Author and Scriptwriter

'Among the most important writers of contemporary British horror.' -Ramsey Campbell

Wednesday 23 February 2011

RIP Nicholas Courtney

The actor Nicholas Courtney, best known for playing the character of the Brigadier in Doctor Who, died yesterday at the age of 81.

The 'Brig'- or to give him his full name and title, Brigadier Alastair Gordon Lethbridge-Stewart- appeared mostly in the Jon Pertwee era of the show, which was slightly before my time- but I grew up reading the novelisations of the series, and so he was a character I was always very much aware of as an integral part of the show. Tall, lean, dapper and clipped, with his neat moustache and no-nonsense manner, he was a perfect foil to the often eccentric Doctor- who of course hated violence and was loath to pick up a weapon of any kind even when necessary. And while the Doctor was often scathing about the shortcomings of the military mind, the Brigadier was one of the better examples of it- an ultimately honourable, chivalrous and decent man, quite prepared to put his life on the line for the world (but particularly, one suspects, for Britain) and always, first and foremost, a gentleman.

Courtney's first role in the series was alongside the First Doctor, William Hartnell, as Space Security agent Bret Vyon in The Dalek Master Plan, way back in 1965. The character of Colonel (later Brigadier) Lethbridge-Stewart was to first appear in The Web Of Fear, starring the Second Doctor, Patrick Troughton. Subsequently, the Brigadier would appear alongside all the 'classic' Doctors, with the exception of the Sixth, Colin Baker. He was almost killed off in the Sylvester McCoy adventure, Battlefield, but the producer, John Nathan-Turner, decided against it and the Brig got to retire to the country.

Ironically, Morgaine, the villainness in Battlefield- and presumably the most likely candidate for finishing the Brigadier off- was played by Jean Marsh, who had also appeared in The Dalek Master Plan as Bret Vyon's sister, Sara Kingdom. Vyon was executed by Sara, who thought he'd turned traitor. History nearly repeated itself there...

Lethbridge-Stewart was name-checked several times in the revived series, but his character never quite reappeared, although he did make a return appearance in the spin-off The Sarah-Jane Adventures, which starred Elisabeth Sladen as Sarah-Jane Smith, another popular character from the original series.

The Brigadier was a well-loved character, and it's quite touching to note that Courtney's name is trending heavily on the old interweb today, even with the New Zealand earthquake and the upheaval in Libya ongoing. It says a lot about the affection both Courtney and the character he was most famed for were held in. Many fans wrote in to pay tribute to the man, whose reputation seems to have been- like his character- that of a perfect gentleman, and of a truly nice guy.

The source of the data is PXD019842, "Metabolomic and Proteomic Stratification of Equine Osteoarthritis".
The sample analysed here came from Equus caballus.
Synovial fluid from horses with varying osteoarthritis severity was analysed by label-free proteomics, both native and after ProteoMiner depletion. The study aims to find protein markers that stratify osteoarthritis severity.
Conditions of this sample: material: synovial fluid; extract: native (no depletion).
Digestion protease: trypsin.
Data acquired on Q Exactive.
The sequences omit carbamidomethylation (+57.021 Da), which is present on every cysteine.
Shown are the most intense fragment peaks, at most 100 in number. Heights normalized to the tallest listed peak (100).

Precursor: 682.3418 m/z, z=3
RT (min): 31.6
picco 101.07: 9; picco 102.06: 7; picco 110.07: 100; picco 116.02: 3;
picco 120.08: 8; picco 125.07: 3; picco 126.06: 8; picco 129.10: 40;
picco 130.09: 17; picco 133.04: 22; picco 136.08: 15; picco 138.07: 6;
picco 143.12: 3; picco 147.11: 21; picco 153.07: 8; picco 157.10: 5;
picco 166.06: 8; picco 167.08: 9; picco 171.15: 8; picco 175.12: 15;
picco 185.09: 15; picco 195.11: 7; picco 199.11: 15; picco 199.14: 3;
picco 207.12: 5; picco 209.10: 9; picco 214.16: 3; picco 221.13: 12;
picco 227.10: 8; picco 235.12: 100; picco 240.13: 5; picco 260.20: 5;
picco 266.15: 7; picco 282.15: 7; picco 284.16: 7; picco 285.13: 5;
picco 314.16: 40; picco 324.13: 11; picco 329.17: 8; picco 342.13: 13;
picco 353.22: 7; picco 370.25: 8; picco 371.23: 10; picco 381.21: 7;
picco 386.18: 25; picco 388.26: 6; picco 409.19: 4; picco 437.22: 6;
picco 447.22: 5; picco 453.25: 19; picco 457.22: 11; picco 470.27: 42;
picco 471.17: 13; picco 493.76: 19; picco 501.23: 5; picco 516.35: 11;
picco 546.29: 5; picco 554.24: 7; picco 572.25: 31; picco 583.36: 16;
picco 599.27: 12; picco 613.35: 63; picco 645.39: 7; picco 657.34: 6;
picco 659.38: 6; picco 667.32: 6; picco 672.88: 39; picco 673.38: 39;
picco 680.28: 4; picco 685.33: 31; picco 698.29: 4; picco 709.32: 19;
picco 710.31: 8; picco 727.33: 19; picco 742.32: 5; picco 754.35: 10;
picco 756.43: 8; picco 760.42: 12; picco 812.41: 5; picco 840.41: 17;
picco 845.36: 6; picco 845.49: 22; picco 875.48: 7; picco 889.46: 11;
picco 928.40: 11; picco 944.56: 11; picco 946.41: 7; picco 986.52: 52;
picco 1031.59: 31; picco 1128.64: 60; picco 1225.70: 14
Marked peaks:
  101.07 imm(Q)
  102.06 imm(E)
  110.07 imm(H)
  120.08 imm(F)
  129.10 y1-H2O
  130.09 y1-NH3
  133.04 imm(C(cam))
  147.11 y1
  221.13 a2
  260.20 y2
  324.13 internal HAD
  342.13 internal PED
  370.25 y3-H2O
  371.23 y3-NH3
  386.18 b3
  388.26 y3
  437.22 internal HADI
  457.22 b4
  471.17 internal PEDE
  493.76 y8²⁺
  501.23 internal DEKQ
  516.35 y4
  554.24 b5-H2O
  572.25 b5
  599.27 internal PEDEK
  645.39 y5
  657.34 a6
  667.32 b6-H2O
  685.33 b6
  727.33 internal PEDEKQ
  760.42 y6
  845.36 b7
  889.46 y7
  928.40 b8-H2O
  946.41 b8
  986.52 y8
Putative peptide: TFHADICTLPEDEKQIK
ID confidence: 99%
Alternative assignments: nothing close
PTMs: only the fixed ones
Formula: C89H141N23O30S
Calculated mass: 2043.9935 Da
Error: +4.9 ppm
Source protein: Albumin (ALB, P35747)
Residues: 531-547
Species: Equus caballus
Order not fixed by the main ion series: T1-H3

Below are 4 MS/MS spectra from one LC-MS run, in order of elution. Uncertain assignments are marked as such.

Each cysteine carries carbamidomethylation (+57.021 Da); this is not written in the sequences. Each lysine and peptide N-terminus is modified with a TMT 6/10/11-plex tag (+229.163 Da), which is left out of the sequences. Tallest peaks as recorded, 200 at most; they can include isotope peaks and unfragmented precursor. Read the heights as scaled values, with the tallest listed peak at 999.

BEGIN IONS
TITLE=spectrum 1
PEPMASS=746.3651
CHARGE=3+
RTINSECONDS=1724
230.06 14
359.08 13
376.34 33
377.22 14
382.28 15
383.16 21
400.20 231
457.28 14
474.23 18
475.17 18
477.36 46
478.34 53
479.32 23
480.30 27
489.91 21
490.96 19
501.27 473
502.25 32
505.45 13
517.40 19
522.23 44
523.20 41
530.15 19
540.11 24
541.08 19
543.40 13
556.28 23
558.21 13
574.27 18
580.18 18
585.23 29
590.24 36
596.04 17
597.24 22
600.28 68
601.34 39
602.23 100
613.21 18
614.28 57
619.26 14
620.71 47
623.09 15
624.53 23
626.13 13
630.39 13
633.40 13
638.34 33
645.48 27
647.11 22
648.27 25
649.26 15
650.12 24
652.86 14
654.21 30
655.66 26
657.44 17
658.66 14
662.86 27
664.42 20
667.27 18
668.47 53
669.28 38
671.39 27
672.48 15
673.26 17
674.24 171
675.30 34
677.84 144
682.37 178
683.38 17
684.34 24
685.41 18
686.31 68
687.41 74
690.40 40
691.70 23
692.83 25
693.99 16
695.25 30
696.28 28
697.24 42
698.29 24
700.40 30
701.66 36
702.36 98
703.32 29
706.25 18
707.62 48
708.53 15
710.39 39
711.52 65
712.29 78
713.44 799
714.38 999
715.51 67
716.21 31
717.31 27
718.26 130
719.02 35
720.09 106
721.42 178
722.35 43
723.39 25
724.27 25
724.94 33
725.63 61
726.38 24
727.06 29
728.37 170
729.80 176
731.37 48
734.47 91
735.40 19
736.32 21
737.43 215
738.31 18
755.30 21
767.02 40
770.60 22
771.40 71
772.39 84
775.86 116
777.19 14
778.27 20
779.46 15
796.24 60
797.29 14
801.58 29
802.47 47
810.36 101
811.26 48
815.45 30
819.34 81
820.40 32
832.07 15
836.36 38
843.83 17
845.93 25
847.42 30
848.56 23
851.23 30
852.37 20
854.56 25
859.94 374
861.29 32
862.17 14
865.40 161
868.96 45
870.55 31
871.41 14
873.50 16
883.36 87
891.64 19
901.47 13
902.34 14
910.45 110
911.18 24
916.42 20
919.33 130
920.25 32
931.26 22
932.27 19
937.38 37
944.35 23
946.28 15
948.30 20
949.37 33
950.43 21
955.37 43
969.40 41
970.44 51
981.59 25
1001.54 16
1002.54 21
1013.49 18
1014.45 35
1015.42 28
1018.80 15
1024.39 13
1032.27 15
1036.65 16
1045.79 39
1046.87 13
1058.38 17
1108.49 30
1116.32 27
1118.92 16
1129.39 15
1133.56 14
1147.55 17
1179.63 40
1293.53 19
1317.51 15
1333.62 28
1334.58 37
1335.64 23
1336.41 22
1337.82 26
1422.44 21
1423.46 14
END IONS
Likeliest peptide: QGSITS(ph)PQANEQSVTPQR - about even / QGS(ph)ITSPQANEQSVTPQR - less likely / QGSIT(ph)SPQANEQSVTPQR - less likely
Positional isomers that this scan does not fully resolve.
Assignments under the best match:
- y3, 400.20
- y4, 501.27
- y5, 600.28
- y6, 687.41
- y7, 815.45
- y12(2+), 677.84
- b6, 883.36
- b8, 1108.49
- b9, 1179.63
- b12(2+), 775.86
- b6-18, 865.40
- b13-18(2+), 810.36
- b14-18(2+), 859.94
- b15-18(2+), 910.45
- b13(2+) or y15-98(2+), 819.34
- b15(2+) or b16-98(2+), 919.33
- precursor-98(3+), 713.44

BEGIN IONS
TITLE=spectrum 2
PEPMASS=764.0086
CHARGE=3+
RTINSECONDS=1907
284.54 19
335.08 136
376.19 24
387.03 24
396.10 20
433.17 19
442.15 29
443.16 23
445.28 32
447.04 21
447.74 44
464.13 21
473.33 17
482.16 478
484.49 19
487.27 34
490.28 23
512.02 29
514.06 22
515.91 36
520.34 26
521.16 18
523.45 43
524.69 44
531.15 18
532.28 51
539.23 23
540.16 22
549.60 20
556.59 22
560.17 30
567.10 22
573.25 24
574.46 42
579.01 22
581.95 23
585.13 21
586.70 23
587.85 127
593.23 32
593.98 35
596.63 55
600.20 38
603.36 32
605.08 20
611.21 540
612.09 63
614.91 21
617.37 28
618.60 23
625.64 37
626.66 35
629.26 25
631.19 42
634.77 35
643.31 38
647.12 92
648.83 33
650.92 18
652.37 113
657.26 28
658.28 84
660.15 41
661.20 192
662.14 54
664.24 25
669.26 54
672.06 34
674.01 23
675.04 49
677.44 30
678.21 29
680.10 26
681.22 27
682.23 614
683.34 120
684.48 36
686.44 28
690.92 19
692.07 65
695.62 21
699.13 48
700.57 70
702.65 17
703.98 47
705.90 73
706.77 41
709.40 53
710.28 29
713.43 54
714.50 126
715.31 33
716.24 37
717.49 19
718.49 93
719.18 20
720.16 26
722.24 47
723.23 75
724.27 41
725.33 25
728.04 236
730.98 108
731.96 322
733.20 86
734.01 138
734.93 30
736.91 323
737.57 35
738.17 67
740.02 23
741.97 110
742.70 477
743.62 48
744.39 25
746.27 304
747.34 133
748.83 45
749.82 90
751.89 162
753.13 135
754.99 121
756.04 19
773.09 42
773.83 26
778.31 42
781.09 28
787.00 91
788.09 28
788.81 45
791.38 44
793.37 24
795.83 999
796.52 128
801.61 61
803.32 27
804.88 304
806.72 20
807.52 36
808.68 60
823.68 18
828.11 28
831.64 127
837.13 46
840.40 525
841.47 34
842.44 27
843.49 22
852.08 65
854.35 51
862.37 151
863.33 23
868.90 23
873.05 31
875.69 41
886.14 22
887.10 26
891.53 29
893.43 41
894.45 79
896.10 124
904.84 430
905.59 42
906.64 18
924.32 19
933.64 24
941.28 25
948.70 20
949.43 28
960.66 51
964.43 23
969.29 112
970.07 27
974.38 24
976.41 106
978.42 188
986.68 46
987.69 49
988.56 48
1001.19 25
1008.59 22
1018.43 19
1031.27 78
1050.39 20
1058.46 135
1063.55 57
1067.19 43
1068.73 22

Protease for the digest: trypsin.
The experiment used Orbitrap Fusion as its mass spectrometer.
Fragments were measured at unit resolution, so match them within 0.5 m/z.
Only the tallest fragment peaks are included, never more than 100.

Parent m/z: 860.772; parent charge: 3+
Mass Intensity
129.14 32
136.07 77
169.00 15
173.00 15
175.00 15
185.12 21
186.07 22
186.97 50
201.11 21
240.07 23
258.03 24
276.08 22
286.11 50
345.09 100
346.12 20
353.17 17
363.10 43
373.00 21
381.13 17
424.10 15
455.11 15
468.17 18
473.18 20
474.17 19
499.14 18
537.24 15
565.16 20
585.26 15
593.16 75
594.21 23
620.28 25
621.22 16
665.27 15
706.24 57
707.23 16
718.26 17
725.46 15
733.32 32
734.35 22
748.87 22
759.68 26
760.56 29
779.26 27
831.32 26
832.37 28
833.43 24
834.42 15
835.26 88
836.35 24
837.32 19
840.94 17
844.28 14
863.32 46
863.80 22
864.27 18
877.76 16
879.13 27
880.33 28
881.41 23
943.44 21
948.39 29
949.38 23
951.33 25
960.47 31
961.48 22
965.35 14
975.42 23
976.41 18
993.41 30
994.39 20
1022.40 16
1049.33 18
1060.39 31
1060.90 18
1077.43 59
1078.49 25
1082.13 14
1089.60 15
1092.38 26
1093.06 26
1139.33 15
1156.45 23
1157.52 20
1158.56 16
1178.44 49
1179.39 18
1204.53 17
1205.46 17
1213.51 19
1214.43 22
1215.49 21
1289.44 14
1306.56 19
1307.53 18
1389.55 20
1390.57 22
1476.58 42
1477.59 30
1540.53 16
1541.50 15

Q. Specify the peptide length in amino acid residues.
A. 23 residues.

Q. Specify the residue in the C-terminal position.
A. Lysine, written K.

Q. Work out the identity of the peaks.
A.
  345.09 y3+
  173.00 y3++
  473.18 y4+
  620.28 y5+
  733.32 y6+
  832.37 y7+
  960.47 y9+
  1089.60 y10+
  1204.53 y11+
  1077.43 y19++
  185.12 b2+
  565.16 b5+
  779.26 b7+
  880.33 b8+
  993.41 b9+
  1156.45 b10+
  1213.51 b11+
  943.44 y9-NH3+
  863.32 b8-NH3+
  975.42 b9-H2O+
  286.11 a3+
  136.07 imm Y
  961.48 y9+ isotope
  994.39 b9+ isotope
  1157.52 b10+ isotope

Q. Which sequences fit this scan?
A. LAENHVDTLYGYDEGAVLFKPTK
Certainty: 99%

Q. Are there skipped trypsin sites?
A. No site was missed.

It's understandable; I, for one, can't help but feel a genuine sense of loss.

One rather nice suggestion I've heard is that the BBC should rebroadcast one of the classic Who adventures featuring the Brigadier- The Daemons, anyone? Inferno?- as a tribute to the actor. If you think that's a good idea, you might want to visit the Beeb's website and inform them.

William Nicholas Stone Courtney, 16.12.1929-22.2.2011

Brigadier Alastair Gordon Lethbridge-Stewart: Stand easy. Parade, fall out.

Wednesday 9 February 2011

Angels and Namings

Well, Angels Of The Silences appears to be out and about at last! My author's copies are shipping (not that ships are likely to be involved, unless there's worse flooding in Wales than I thought) from Pendragon Press down in Maesteg, so if you've ordered a copy, you ought to be getting a mailboxful of salty Bestwick goodness this week. Um, that sounded wrong, didn't it? Sorry.

And yes, there's the new novel, currently underway, which is to be published by Solaris Books. The reason the last blog posting was rather bashful about it is very simple- not modesty on my part (stop laughing at the back there) but because, well, embarrassingly...

...I have no idea what it's going to be called.

Which does not mean, for the record, that I'm helplessly waiting for a crowd of marketing bods from the publishers to decide what the title should be based on pie-charts, statistics and god alone knows what else. Thankfully, Solaris don't have much truck with that kind of daftness. They know their business onions, obviously- and thank goodness for that- but first and foremost they're actually interested in books- you know, those papery things what you read.

The problem is I don't have a title, and this is now getting silly.

All I can do at the minute is keep plugging away and hope that something leaps out at me. I suspect when I do find the right title, I'll immediately slap myself on the forehead and wonder how I missed it. Hope so, anyway.

Because, of course, I can't keep the publisher waiting all bloody year to know what they're going to advertise the damned thing as. 'This new book by Simon Bestwick' doesn't exactly trip off the tongue.

Ah well. In a pinch, I can always rename the main character 'Katie' and insist the book's about the emotional cost of her survival in the face of the events that unfold. Then they can call it Katie's Price. If they print the 's' in very, very small font it should shift millions of copies.